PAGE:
National News

Yesterday’s Water Today

One of the major issues with ecology groups is the amount of water wasted by Americans each year, which is essentially ‘money down the drain.’ Hope of saving the wasted water is not lost with the advent of a new invention called the OrbSys Shower.

Created by Mehrdad Mahdjoubi, a Swedish industrial designer, the OrbSys Shower is a shower that recycles water while it is being used. According to research conducted by Orbital Systems, Mahdjoubi’s company involved with the OrbSys Shower, using this new shower could save 90 percent of the water and 80 percent of the energy used in a traditional shower. This would result in an estimated savings of $1,351 a year on energy bills.

“I wouldn’t mind washing with recycled water, but I wouldn’t really be comfortable with it until I knew how [the shower] recycled the water,” said Sophomore Ciris Perez.

The OrbSys Shower works on a ‘closed-loop system’ where water falling from the faucet enters the drain that doubles as a purification mechanism. This drain filters water to clean it and sends it back to the water tank to be used again. The water circulating in the system will remain hot longer than other showers and won’t need too much reheating. This is about the same process used by the showers and water systems in space where the astronauts can survive for years with the same recycled and purified water.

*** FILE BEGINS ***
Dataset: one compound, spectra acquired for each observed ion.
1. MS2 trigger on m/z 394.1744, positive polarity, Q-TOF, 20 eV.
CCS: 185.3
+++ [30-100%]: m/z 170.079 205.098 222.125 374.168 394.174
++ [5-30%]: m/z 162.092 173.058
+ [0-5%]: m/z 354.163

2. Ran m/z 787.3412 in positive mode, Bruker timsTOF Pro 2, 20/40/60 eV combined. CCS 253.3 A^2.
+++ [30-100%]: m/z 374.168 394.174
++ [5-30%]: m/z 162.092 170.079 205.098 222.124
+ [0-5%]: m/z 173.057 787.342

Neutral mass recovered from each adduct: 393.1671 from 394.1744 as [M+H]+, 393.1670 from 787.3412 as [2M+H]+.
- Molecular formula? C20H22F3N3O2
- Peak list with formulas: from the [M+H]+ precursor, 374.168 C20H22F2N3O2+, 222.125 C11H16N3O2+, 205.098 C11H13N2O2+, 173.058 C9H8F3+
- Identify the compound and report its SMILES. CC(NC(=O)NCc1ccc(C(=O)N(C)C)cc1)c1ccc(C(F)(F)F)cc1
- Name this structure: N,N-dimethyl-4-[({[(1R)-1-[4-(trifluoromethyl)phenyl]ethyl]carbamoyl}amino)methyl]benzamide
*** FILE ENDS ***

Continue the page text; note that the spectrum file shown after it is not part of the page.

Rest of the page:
“I think this is a good idea,” said Sophomore Lauren Shelmet. “We need to conserve the water on Earth.”

According to CNN, these water recycling showers have already been installed at Ribersborgs Kallbadhus, a coastal bath house in Sweden, and have been popular with visitors. Mahdjoubi was introduced to Nille Juul-Sørensen, a Danish industrial engineer and designer of the Triangeln train station in Malmo, Sweden, with the intentions of widening the potential of the OrbSys Shower. Mahdjoubi has said that he wants to improve his design to make it more accessible to the public.

“I don’t care about using this shower, but I wouldn’t go out of my way to buy it. I’d always question just how clean and purified the recycled water is,” said Sophomore Marie Ryan.

Once the technology used in the OrbSys Shower becomes more accessible to the public, it can be applied to other plumbing systems like sinks, faucets, and drinking fountains.

“I might buy a water recycling shower if it was affordable and clearly explained how it worked to recycle and purify the water,” said Shelmet.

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